Conservation of energy has become a mandatory requirement in the construction industry, legislated at a federal level. There are four key areas of housebuilding that are concerned with energy efficiency:
1. Passive building design
Modern houses are required to be designed for optimum heat retention, and must be completely insulated without the any thermal bridging effects. Houses should have an airtight building envelope, so outside air cannot enter and conditioned air from the interior cannot escape. The windows and doors should be triple paned for heat retention, and have a system of balanced heat and moisture recovery ventilation. The building should also make best use of available solar gain, to ensure heat retention in winter and reduce overheating in the summer
2. Low energy construction materials
There are new low energy materials now being developed on a constant basis. For the structure itself, there are custom designed steel beams and panels made from recycled metal, insulated concrete forms, plant-based Polyurethane Rigid Foam, composite lumber made from recycled wood and plastics, and panels made from a layer of foam insulation between sheets of plywood, strand board or cement panels. In non-structural areas, there are cool roofing solutions and low emissivity windows that have a coating of metallic oxide.
3. Energy efficient construction equipment
The energy use of the machinery used in the modern building trade can be very high, and in the drive to reduce energy consumption in the building itself, the consumption of fuel and resources by machines can be overlooked. Manufacturers are developing more energy efficient forklifts, excavators, cranes and trucks, but the smaller machines such as cement mixers and dehumidifiers are also a factor for consideration when evaluating the energy usage of the entire project.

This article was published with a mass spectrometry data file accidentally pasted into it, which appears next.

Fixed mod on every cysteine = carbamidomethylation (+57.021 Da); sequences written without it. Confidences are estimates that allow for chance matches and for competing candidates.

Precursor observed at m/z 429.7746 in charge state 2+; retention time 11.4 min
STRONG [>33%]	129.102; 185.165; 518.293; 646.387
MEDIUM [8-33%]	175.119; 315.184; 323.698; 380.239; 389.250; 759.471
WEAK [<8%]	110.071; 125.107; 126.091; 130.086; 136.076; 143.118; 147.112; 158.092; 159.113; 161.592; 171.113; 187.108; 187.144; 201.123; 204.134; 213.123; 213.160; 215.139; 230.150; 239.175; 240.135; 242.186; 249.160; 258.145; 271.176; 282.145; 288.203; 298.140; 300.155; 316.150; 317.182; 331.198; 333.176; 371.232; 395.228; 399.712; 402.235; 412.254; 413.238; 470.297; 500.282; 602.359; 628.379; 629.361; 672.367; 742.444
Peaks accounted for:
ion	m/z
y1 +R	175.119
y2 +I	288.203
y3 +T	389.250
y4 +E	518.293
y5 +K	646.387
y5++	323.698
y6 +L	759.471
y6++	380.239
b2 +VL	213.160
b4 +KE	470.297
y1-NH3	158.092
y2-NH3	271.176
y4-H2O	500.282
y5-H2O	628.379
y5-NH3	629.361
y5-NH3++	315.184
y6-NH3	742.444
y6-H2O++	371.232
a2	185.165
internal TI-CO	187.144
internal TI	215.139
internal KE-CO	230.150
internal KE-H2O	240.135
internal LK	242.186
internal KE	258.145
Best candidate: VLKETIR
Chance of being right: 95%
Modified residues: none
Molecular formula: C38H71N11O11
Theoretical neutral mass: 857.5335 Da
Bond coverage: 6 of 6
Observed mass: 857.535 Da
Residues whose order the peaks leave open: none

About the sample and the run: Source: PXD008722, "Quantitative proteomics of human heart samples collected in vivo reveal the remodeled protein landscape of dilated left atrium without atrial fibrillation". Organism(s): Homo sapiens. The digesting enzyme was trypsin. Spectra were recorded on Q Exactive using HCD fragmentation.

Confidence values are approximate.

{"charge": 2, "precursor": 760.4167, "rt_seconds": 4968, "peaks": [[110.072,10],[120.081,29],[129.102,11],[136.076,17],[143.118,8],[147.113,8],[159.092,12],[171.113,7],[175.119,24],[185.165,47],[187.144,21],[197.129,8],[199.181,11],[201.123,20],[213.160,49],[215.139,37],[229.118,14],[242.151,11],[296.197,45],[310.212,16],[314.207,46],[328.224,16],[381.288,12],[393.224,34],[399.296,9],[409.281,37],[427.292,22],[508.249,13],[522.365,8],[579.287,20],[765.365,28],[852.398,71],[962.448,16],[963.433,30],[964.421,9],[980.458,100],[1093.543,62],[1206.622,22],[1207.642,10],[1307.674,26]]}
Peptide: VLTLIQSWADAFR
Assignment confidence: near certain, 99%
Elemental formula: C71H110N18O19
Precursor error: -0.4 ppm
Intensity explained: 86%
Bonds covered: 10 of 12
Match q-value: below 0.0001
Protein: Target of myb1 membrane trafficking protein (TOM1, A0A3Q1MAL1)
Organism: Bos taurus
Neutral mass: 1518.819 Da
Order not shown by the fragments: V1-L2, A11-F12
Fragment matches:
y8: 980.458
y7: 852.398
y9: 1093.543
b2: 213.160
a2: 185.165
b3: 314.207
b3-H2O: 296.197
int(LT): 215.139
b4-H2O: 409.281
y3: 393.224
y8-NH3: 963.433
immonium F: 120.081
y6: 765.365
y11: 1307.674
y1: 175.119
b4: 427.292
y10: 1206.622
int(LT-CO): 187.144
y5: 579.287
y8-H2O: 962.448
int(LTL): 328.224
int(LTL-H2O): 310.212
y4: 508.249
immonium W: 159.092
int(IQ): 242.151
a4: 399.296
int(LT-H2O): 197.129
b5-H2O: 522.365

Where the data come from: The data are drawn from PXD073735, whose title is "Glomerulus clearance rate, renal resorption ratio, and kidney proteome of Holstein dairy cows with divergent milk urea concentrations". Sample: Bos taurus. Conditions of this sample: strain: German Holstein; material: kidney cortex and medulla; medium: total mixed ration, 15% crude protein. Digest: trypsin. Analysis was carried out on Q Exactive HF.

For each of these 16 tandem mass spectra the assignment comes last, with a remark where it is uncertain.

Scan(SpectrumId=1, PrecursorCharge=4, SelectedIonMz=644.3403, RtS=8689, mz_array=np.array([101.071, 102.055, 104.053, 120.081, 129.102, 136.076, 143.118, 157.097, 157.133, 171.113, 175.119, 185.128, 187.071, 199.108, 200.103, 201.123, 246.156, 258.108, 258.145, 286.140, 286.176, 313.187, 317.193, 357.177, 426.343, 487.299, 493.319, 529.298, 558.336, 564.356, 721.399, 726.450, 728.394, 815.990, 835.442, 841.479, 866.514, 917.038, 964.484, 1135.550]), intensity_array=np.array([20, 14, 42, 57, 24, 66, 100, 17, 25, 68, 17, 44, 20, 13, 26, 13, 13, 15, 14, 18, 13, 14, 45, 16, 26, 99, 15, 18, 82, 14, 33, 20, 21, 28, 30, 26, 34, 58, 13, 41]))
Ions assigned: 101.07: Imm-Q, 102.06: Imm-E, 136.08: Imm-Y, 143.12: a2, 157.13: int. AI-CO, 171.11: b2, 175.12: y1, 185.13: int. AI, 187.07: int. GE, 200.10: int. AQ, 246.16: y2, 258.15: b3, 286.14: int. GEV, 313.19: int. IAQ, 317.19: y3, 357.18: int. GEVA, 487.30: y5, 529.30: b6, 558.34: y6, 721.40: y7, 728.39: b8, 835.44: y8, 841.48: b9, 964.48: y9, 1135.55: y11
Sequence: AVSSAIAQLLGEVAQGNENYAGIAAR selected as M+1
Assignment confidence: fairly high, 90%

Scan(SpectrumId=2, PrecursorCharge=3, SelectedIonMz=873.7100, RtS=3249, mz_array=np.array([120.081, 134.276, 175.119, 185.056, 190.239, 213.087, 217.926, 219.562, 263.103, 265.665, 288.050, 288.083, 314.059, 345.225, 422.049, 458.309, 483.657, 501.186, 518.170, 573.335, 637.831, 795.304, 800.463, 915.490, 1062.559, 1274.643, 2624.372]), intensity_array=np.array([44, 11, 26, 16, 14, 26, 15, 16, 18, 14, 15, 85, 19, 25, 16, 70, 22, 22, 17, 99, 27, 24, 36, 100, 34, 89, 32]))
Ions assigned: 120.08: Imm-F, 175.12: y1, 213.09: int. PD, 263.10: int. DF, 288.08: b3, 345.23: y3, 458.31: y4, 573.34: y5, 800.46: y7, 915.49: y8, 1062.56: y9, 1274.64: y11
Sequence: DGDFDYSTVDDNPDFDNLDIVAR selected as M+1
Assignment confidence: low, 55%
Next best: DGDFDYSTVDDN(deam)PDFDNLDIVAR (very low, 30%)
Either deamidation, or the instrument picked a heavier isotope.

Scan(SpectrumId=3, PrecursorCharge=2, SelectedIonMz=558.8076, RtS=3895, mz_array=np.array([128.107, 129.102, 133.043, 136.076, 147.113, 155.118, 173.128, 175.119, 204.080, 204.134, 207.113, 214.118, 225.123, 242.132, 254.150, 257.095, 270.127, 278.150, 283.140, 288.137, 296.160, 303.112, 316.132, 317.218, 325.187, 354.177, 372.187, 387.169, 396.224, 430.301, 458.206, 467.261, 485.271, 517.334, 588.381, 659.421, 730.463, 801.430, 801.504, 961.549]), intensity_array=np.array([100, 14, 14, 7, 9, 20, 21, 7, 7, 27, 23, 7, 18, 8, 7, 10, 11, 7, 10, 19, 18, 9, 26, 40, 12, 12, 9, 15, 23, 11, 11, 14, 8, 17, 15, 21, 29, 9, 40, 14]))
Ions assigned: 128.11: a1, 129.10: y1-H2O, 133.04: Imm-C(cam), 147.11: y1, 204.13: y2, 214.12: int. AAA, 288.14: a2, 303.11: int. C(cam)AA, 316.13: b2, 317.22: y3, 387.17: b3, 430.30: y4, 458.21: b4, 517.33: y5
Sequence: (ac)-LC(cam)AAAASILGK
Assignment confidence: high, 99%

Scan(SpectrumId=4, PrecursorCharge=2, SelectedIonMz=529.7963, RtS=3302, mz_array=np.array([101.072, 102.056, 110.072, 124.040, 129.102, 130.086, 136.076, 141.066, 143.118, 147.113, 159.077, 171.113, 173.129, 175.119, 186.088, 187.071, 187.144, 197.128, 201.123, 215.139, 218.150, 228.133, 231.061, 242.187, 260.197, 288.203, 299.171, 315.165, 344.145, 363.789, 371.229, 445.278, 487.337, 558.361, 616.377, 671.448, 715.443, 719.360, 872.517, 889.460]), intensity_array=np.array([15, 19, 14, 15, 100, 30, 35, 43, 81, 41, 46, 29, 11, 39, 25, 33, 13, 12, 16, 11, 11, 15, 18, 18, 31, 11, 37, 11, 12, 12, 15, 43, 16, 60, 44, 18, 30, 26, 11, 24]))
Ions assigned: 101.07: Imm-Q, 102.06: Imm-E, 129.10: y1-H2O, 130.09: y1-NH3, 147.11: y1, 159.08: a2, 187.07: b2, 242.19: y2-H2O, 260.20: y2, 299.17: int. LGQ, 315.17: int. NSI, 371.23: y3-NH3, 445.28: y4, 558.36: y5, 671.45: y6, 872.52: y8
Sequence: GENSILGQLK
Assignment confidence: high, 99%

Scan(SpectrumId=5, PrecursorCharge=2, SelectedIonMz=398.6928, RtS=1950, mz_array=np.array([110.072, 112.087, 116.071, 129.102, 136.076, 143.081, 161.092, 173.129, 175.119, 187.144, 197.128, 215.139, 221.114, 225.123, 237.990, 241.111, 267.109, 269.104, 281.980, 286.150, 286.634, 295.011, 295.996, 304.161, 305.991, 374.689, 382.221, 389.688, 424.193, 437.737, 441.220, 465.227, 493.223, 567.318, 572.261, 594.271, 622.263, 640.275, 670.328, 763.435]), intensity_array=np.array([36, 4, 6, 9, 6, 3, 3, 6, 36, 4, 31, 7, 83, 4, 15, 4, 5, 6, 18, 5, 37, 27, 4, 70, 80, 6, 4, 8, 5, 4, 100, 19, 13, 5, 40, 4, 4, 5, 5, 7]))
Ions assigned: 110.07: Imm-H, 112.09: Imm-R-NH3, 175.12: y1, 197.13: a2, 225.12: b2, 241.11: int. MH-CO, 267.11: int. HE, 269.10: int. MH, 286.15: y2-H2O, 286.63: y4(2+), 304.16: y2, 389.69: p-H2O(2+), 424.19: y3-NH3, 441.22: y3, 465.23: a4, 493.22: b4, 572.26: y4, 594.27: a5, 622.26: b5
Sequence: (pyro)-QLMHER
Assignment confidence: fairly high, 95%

4. Incorporating renewable energy technologies
More familiar to consumers than innovative building materials are the technologies that make use of renewable resources such as:
- Solar panel or shingle photovoltaic systems
- Wind electric turbine systems
- Microhydropower systems
- Hybrid electric systems (solar and wind).
- Geothermal energy systems
- Air source energy systems
The role of the International Energy Conservation Code
The IECC is endorsed by the Department of Energy, and is comprised of codes aimed at reducing energy consumption in construction. Interested parties and industry experts review and amend the codes every three years, following a lengthy consultation process. The code is cited in federal law, with state and local jurisdictions adopting and enforcing it. The IECC regulates the energy consumption of new buildings and major renovations, and builders are required to comply with the code.
In 2018, IECC residential code changes will come into effect that will further refine the stringent energy saving requirements of the code; so, if you work in the construction industry, you’ll want to view courses available to you, in which offer you the new information for you to learn from. Such courses are available to you, and it’s imperative that builders take it upon themselves to learn of these changes.
Using the most technologically efficient processes during a building project is easier and less wasteful than trying to incorporate energy saving modifications post-build. These technologies are being developed, refined and made more efficient at a rapid rate. In addition, substantial investment is being made into alternatives to fossil fuels. All these factors point to a healthy future for energy efficiency in the construction industry.
Photograph by Andreas160578